Once a high-country farming station, Darby’s vision was to convert it into an upmarket residential estate. Only five per cent of the total 1,200 hectares will undergo construction – in keeping with the environmental philosophy of Jack’s Point: “5% settlement, 95% preserve and 100% life”.
“Jack’s Point is truly one of the very special sites in New Zealand, sitting so close to Queenstown on the sunny side, right under the Remarkables mountain range,” Darby says. “In designing the village, neighbourhoods and golf course, we wanted to capture and preserve the sheer scale of this dramatic land with the mountains rising above it.
“We made some ground rules for ourselves very early on – one was to make sure 95 per cent of that area was kept as open space for everyone to enjoy.”
Twice As Nice
One Sydney family liked the golf-course living concept so much they did it twice.
Marc and Shannan Webber hadn’t always dreamed of living on a golf course, yet within the past six years they’ve built new homes on two different occasions within the same estate.
The Stonecutters Ridge residents moved in to their current home behind the 12th green of the three-time New South Wales Open venue in mid-2016. Initially they built elsewhere within the 900-block estate, owning and occupying a two-storey home for three years before going through the entire process from scratch again in a different part of the residential precinct.
Why the move?
“We wanted to live on the golf course,” Marc says of their current home. “It’s therapeutic, looking out there and watching people playing. And I liken golf-course frontage to being like a water view because they’re both rare. It’s a valuable commodity in re-sale, for one; and two, we’re all golf fanatics.”
Indeed, golfers dominate the family of five. Marc joined Stonecutters Ridge from Parramatta Golf Club along with several friends not long after word circulated that Parramatta would soon be closing its gates. Shannan also plays, as does Kade, their 12-year-old son who enjoyed a moment of fame last November as Jason King’s pint-sized caddie at the NSW Open.
“The first house, because there was initially no other building going on around it, you could see the course and it fit the bill,” Marc says. “But once the other houses went up, you could’ve been anywhere in Sydney, albeit close to a golf course. But now, with this, it’s not easy to do but it’s heaven.”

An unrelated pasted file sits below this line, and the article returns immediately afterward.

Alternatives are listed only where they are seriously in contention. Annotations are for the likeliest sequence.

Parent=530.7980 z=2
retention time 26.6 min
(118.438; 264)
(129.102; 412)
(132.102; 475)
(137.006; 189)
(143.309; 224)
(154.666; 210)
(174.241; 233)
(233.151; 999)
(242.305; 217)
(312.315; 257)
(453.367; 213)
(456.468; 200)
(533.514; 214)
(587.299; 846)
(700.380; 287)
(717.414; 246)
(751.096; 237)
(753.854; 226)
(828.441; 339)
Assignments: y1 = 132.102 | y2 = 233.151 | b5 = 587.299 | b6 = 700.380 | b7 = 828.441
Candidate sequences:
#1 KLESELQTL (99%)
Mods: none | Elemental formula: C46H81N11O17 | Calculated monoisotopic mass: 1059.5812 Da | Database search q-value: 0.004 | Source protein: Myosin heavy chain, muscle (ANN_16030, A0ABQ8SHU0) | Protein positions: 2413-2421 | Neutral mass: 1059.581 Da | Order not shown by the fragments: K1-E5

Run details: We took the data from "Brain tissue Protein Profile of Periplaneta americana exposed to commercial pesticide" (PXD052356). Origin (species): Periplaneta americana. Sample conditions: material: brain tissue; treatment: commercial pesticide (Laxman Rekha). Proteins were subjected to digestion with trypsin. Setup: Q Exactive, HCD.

Heaven, yes, but not necessarily the realisation of a long-held dream. Living on a golf course was instead something that began on a whim for the Webbers.
“It was never in our wildest dreams until five or six years ago,” Marc recalls. “It just happened that one of our mates, off the cuff after golf on a Saturday at Parramatta, said he was coming out to look at housing blocks on the Sunday and: did we want to have a look too? We did, then 24 hours later we had a deposit down on a block of land. And that’s how it all started.
“I was happy with the life we had where I drove on a Saturday from Glenwood to Parramatta, 10 kilometres away, played my golf and came home. I was quite happy with that as I wasn’t a fanatical golfer yet, but now … well, I’m thinking about it half the day, and how lucky we are to come home here.”
For Kade, it’s like living in Disneyland, Marc says. If he’s not at the practice range, he’s out playing; and if he’s not playing he’s taking a lesson or out the back putting. “He wants to go as far as he can with golf – and here he’s got the perfect springboard.”
Shannan and Marc agree that the other best aspects to living in a golf-course estate are the immediate access to the course, the views and the sense of community the environment creates.
And the worst parts? “At times there’s no privacy!” Marc laughs. “Every five minutes there’s someone on the course waving at you or calling out and having a chat. If you’re trying to read the paper out the back, forget about it! If there is a downside, that’s about as bad as it gets.”
– Steve Keipert
Piece of Paradise
Often it’s the accompanying attributes of a golf-course estate that help make the selection.
Retired supermarket chain executive, Ted Moore, has been living beside the third green on the Legends course at Moonah Links [below] for more than a decade. Still a member of a number of boards, Moore, refers to his study as the “green office”.
“I always wanted to retire to a golf-course residential development and at the time there were 45 under construction around the country,” he says.
Moore, chose Moonah Links on Victoria’s Mornington Peninsula because of the tranquillity it offers: “It’s a piece of paradise just 50 minutes from Melbourne. There are a number of wonderful golf courses in the area but only one of them, Cape Schanck, is residential. The only noise I hear in the morning is the chattering of magpies.”
Moore purchased one of 250 residential lots and while the majority of his neighbours are retirees like him, there is still a good smattering of young couples and families living at Moonah. The two magnificent golf courses – the Legends and Championship layouts – were not the main reasons he moved to the area.
“I didn’t even play golf until I came here,” the 17-marker says. “And my wife, Robyn [inset], was pretty much a social player. But we never tire of playing these two courses. They present a new challenge every day.”
Wind always plays a part in your round at Moonah but both courses are playable all year because of the sandy terrain on which they are built. “I can only remember on one occasion where the greens were unplayable because of surface water,” Moore says proudly.
And at the risk of stating the obvious, all this is available by taking a short cart ride to the first tee. Not to mention the wonderful restaurant, clubhouse and gym facilities at your fingertips and private access to the adjoining hot springs and winery (both just two minutes away in a golf cart).
“We’re extremely happy to be here. We couldn’t ever see ourselves leaving this place,” Moore says.
– Michael Davis